“Heartless” exists purely in visual terms. It’s an art project not meant to be understood or interpreted, but merely gawked at, with the filmmaker in question, Philip Ridley, creating a swirling, vicious depiction of grief and madness, heading in abstract directions that are easily appreciated but rarely satisfying. It’s a wicked film with convincing nightmarish imagery, but there’s no story here to cling to, making this abyss of torment rather easy to disregard.
Jamie (Jim Sturgess) is a timid young man with a heart-shaped birthmark on his face, forcing him to withdraw from life and stick to the pleasures of his photography hobby for escape. When a gang of thugs with demonic faces kills his mother in a seemingly random act of violence, Jamie is ready to declare war on the world. Stopping him is Papa B (Joseph Mawle), a satanic figure who offers Jamie a clean complexion in exchange for a murder. Accepting the deal, Jamie finds himself renewed, even taking a lover in object of desire Tia (Clemence Poesy). With his life on the rebound, Jamie learns the price for peace is too great, with Papa B coming around again with demands that are more monstrous.
A celebrated artist, Ridley hasn’t made a motion picture since his 1995 effort, “The Passion of Darkly Noon.” His filmmaking faculties come across as somewhat rusted in 2010, with “Heartless” an ambitious feature of exceptional psychological disturbance but little narrative control. It’s a visually exaggerated piece, a mix of David Lynch and Matthew Barney, with our hoodie-protected protagonist wandering through a horror zone of council housing violence, familial discord, and body shame, aching for social acceptance that will never come. Ridley summons an inferno with flashes of demonic violence to surround the character, bringing to life a Brit-flavored Hell, leaving Jamie with no one to turn to but the comfort of evil after all the good in his life has been eradicated.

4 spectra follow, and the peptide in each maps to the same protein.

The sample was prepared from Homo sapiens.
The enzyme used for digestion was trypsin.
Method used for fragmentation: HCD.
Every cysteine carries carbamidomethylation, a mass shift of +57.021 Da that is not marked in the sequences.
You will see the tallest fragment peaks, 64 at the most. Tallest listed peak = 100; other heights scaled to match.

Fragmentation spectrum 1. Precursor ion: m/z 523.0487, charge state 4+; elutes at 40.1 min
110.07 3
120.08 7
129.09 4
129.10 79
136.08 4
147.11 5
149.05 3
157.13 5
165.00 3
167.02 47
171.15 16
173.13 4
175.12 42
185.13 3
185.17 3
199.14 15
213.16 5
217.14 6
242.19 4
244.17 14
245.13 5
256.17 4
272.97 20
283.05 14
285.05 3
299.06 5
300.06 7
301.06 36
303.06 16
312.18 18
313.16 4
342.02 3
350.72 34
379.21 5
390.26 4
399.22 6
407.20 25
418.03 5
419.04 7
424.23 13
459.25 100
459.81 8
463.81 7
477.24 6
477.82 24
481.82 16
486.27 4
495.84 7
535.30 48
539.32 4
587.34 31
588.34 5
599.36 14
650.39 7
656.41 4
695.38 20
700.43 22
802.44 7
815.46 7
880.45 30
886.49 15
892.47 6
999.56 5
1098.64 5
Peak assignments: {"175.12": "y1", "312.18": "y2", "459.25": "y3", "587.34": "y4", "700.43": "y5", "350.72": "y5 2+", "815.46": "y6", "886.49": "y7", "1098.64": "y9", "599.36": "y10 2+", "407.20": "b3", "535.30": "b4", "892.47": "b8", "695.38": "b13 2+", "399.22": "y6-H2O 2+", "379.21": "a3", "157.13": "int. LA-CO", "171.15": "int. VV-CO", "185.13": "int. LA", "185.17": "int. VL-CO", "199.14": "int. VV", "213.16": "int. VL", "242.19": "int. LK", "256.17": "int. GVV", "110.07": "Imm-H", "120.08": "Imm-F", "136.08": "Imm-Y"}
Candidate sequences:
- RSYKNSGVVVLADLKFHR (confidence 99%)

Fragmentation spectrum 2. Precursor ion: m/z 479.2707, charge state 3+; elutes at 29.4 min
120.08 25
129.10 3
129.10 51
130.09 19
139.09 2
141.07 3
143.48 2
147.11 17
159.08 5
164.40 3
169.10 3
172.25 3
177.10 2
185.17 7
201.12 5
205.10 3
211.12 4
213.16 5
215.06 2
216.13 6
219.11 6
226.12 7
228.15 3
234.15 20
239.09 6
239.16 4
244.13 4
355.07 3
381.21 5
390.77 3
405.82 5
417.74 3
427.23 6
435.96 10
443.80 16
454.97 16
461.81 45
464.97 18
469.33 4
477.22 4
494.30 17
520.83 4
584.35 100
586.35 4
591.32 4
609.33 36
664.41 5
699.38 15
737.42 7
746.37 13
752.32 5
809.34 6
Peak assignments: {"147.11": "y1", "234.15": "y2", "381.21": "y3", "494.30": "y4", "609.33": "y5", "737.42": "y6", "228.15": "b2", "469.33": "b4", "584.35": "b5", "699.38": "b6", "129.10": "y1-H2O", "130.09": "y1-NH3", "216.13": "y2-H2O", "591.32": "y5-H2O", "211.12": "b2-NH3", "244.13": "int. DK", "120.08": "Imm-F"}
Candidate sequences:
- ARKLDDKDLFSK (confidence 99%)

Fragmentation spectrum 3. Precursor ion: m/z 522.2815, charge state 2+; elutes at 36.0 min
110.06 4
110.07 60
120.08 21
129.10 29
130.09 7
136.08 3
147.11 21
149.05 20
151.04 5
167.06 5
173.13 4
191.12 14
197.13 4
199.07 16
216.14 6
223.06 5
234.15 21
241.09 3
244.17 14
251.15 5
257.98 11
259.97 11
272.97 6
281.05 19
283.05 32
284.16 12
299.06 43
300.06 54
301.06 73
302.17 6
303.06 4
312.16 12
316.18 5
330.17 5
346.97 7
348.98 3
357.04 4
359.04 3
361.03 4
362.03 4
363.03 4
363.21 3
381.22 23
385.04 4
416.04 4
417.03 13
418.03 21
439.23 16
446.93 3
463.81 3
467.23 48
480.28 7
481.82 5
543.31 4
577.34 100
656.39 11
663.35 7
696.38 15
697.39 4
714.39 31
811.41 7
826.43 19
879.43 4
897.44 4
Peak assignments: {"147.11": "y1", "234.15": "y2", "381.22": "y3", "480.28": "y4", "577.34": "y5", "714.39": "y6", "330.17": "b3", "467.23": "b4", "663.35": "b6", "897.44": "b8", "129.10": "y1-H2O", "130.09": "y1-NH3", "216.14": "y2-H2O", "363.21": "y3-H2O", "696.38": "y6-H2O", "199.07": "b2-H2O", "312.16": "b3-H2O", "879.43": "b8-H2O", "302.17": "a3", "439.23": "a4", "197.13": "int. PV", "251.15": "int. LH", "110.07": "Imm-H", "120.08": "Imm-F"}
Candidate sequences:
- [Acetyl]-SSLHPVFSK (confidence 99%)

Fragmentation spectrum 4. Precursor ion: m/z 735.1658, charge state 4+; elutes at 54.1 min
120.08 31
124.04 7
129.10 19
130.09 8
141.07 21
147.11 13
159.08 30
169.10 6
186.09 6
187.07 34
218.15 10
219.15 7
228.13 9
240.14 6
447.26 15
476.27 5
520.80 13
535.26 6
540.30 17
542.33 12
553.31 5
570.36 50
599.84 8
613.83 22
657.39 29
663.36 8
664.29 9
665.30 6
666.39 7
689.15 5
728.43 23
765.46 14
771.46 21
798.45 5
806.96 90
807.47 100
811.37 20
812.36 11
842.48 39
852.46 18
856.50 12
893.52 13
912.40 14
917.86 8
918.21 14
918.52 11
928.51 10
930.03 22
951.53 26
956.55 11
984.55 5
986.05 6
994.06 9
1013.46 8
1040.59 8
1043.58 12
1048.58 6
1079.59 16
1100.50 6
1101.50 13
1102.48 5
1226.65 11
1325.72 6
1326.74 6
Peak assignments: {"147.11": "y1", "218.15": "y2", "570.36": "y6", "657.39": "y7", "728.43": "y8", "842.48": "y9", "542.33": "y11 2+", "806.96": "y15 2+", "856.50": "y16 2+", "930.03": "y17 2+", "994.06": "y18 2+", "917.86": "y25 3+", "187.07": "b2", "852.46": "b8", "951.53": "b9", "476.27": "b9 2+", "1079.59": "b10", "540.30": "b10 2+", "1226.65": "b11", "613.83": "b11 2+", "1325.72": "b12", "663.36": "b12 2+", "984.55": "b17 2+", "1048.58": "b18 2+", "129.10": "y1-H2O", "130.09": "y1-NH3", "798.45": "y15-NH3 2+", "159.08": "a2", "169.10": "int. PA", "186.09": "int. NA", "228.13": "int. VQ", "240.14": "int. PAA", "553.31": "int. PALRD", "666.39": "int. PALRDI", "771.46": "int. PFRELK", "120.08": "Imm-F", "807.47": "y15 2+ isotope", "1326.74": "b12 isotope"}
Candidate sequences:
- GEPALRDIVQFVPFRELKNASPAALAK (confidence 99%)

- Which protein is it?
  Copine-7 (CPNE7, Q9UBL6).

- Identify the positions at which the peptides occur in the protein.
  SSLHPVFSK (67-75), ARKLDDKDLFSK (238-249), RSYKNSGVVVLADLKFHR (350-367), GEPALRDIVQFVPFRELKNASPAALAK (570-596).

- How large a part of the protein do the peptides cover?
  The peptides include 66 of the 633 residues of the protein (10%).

While Jamie is a disturbed fellow with incredible pent-up pain in his heart, Ridley never treats “Heartless” as an exhaustive mystery. It’s established early on that Jamie’s excursion into Papa B’s murder program (which includes an appearance from a “Weapons Man,” played by Eddie Marsan) is an act of fantasy, brought to life by the character’s frustrations with personal loss and his birthmark, leaving himself to invent a Faustian agreement as a way of deflecting his true misery. It’s an intriguing premise for a grim fairy tale, but Ridley doesn’t want to develop the shades of madness. Instead, he’s designed an industrial horror picture that plays too broadly to suitably unnerve, baroquely depicting Jamie’s struggles in screams and flail. The lack of sophistication here robs the film of needed surprise.
Without any emotional hook to hang the ghoulish details on, “Heartless” is reduced to puzzling chaos, working through hallucinations and acts of betrayal that should register more urgently than Riley allows. With plenty of shock scares and macabre visuals, “Heartless” does provide a jolt or two. There’s just nothing beneath the surface here that encourages the agitation that Ridley is on the hunt for.